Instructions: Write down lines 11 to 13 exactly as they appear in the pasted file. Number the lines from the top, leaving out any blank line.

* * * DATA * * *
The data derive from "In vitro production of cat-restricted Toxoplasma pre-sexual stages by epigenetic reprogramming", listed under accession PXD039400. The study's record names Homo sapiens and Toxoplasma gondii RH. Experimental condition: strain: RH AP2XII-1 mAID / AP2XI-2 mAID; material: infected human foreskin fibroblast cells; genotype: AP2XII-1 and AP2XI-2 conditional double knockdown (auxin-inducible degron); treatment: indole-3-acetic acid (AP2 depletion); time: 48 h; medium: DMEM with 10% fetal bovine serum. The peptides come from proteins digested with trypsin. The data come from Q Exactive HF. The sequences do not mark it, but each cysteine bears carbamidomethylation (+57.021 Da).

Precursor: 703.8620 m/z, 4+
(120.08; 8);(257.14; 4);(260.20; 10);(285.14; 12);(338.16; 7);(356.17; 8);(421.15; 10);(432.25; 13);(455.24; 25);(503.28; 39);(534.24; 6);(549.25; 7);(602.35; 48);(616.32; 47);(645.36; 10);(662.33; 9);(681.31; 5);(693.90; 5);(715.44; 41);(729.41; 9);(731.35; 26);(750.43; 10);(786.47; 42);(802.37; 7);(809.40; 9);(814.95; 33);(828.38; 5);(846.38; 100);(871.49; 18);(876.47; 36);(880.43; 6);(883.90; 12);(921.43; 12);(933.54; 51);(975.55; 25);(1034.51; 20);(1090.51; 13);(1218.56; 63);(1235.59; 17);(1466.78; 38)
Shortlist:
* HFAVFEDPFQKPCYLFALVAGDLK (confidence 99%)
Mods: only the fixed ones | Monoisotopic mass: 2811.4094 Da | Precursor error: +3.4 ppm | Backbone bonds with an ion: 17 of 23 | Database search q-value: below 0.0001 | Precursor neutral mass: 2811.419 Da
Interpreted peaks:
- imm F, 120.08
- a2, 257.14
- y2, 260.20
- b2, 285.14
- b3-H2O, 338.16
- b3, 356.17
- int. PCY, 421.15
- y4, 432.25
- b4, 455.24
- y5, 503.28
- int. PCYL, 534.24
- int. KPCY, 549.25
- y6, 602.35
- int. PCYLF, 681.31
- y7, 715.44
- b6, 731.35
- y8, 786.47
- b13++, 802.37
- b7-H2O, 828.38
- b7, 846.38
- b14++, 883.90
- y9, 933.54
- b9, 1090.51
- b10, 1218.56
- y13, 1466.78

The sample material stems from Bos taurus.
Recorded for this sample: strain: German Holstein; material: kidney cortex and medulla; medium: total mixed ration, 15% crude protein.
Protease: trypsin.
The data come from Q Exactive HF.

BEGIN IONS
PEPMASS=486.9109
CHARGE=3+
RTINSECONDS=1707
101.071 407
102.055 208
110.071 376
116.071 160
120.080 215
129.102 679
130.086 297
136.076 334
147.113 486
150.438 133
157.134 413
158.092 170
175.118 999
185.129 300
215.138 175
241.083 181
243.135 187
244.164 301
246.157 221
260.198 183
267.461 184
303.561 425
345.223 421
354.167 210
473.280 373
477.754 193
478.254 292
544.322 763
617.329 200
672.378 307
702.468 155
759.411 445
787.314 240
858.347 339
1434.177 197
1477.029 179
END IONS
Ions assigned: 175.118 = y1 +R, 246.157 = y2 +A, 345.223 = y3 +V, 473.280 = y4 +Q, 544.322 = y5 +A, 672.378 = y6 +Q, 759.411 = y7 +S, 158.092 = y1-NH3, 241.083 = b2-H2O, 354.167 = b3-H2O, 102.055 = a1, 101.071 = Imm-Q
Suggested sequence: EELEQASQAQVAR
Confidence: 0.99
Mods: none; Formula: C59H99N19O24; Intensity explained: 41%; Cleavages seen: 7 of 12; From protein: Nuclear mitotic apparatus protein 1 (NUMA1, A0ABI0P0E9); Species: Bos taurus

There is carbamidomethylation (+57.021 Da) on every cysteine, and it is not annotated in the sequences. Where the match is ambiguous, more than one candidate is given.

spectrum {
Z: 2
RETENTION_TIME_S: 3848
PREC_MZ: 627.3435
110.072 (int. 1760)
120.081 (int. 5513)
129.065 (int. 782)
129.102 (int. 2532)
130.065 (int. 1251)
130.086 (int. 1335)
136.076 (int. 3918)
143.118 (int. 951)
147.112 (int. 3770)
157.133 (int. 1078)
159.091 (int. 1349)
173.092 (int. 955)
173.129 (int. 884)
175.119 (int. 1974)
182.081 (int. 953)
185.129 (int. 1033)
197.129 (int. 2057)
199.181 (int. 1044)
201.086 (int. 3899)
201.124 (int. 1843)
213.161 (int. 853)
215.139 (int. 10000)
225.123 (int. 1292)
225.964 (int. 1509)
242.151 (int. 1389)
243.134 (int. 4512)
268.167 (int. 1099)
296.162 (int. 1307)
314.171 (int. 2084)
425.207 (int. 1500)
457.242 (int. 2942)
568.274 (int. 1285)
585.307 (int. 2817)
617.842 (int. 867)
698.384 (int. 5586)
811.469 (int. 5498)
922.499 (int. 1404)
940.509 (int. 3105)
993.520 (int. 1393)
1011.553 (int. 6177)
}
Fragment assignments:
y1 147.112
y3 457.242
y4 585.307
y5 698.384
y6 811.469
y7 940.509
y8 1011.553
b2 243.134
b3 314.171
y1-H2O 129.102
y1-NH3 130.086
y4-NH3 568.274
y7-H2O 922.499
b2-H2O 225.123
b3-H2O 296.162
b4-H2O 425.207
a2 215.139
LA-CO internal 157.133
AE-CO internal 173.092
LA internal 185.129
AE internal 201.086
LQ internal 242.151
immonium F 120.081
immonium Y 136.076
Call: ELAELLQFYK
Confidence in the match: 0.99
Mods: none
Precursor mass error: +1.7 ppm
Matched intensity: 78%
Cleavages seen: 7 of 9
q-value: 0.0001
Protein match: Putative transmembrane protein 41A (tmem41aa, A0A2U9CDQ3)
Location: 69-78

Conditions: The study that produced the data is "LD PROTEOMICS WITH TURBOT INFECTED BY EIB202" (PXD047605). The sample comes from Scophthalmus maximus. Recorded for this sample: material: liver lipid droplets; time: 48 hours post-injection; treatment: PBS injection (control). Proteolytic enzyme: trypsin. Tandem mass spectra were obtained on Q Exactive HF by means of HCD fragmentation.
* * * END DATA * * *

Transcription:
- b2, 285.14
- b3-H2O, 338.16
- b3, 356.17